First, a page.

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People & Ideas: W.E.B. Du Bois

W.E.B. Du Bois

Source: Library of Congress

A pioneering social scientist, writer, activist and organizer, W.E.B. Du Bois was born in Western Massachusetts, where he was raised by a single mother and attended the local Congregational Church. He studied at Fisk University, earned a Ph.D. at Harvard -- the first African American to do so -- and did further graduate work at the University of Berlin. Over the course of his lifetime, Du Bois (pronounced "Due Boyce") produced a prodigious body of writing -- sociological studies, essays, novels, poetry, political pamphlets and more -- that addressed the problem of race and its relationship to religion. When he died at the age of 95, he was widely recognized as one of the most influential intellectuals in American history.

Raised in New England, Du Bois first witnessed virulent racism when he moved South to teach at Atlanta University. Forty years after emancipation, blacks were still being lynched by white mobs and enduring relentless displays of raw, primal prejudice, hatred and contempt. Du Bois described this racism as a "great, red monster of cruel oppression." He determined to fight it with all the power of his intellect and to connect the question of race to religion.

Du Bois' early works, The Philadelphia Negro (1899) and The Negro Church (1903), focused on the African American church. As his biographer Edward Blum has observed, Du Bois understood that the black church stood at the center of the African American community. The Negro Church was the first major sociological study of the church that was based on empirical evidence. Du Bois and his colleagues interviewed more than 1,000 young African Americans about their religious beliefs, practices and expectations. The result was a portrait of a vibrant institution with a multitude of voices.

But Du Bois was not content with academic analysis; he wanted the church to become a transformative powerhouse of social, racial and economic uplift. He believed that ministers were essential to this uplift because they possessed the power to instill moral fiber and encourage moral virtue.

In 1903, Du Bois published one of the most powerful and influential books in American history, The Souls of Black Folk. He began with this profound observation on race: "The problem of the 20th century is the problem of the color-line -- the relation of the darker to the lighter races of men in Asia and Africa, in America and the islands of the sea."

Marshalling his knowledge of history, sociology and theology, Du Bois challenged the ideology of white supremacy that linked race with concepts of the divine. Whiteness was seen to be biblically endowed with the sacred; blackness was associated with the devil. Black people were portrayed as sub-human animals who had no souls. In the late 19th century, this malignant ideology had permeated mainstream American culture, invading literary, scientific and military discourse.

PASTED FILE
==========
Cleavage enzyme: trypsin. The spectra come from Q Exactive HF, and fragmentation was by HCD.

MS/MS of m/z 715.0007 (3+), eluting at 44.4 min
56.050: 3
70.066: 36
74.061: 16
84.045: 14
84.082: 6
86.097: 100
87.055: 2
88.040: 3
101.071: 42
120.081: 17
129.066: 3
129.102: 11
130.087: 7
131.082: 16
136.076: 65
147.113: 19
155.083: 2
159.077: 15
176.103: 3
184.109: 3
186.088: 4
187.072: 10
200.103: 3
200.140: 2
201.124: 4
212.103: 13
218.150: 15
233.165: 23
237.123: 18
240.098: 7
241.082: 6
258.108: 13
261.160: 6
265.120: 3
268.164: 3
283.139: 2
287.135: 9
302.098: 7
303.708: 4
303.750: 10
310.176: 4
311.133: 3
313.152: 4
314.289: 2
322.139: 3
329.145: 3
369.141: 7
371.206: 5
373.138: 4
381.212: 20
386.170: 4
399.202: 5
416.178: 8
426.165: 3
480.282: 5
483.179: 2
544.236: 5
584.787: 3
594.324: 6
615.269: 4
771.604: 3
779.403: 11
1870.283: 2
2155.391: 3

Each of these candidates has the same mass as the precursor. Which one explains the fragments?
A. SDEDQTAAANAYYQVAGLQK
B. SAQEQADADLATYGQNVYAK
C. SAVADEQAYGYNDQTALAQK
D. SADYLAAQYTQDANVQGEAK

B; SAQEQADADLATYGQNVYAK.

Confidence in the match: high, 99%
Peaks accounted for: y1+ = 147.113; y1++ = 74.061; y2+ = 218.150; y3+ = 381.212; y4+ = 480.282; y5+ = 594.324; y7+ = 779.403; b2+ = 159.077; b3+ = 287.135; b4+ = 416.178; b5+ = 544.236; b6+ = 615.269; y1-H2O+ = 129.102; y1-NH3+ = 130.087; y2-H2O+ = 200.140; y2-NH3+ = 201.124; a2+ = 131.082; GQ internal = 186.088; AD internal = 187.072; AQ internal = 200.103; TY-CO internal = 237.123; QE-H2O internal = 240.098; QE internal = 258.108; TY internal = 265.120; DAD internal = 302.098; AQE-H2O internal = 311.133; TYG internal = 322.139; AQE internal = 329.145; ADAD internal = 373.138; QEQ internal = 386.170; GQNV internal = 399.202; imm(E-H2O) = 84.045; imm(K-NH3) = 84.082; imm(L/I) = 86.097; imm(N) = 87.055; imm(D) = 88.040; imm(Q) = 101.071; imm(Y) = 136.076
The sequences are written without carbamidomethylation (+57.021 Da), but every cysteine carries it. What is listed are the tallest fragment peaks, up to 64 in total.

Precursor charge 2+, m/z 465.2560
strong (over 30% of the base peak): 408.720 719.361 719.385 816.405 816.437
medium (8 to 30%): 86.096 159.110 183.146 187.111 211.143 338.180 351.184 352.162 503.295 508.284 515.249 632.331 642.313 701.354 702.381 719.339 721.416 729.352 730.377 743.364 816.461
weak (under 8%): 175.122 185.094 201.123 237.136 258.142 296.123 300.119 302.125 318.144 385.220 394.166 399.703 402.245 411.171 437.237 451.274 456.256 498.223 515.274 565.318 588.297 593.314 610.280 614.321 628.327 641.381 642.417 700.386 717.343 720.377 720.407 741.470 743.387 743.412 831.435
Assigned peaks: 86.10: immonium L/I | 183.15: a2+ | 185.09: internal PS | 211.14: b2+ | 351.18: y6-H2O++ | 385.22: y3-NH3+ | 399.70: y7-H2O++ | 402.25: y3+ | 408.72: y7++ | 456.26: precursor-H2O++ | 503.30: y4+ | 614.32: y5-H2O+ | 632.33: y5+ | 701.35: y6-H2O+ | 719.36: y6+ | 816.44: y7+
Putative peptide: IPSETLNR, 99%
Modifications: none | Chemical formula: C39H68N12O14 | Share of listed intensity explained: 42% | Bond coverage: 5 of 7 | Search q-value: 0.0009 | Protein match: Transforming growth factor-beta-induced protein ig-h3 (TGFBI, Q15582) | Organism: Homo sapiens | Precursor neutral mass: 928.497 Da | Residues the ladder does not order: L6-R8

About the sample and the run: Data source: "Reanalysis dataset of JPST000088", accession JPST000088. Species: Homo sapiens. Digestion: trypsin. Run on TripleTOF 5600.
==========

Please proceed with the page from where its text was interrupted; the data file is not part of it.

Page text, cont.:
Du Bois showed how the conflation of race and religion provided whites with a "psychological wage" to subjugate blacks, to justify violence and to legitimize injustice. Du Bois pushed back. As Blum has observed, he "suggested that the poor, downtrodden, the exploited were the true children of the Lord." Extolling the resilience and creativity of African Americans, he sought to imbue their aspirations with new spiritual energies. Anticipating the black liberation theology of the 1960s, he imagined a black God, a black Christ and even a black female God. With these alternative images of the divine, Du Bois constructed a new black sacred cosmos.

In the chapter of The Souls of Black Folk titled "Of the Faith of the Fathers," Du Bois offered a compelling essay on the role of black ministers. He extolled his grandfather Alexander Crummell and eulogized Henry McNeal Turner, bishop of the African Methodist Episcopal (AME) Church, as "a man of tremendous force and indomitable courage." Yet he did not hesitate to criticize other ministers for clinging to an old-fashioned faith that promised salvation in the "bye-and-bye" rather than progress in the here and now.

Impatient with academia, Du Bois became an activist. Touring the country, he gave lectures, advocated protest and criticized other black leaders, particularly his rival Booker T. Washington, whose accommodationist policies, he said, would only further whites' oppression of blacks. After Washington's death in 1915, Du Bois faced off with another influential African American, Marcus Garvey, who spearheaded his own brand of Pan-Africanism.

In 1905, Du Bois convened the Niagara Movement to combat the pervasive practice of lynching; in 1909 he was one of the founders of the NAACP, the National Association for the Advancement of Colored People. Du Bois became the editor of its influential journal, The Crisis. As time passed, his politics leaned more and more to the left, and he traveled to Africa and Russia. In 1961, he joined the Communist Party and later left the United States to settle in Ghana. He died there on Aug. 27, 1964, one day before the March on Washington where Martin Luther King Jr. delivered his "I Have a Dream" speech.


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Published October 11, 2010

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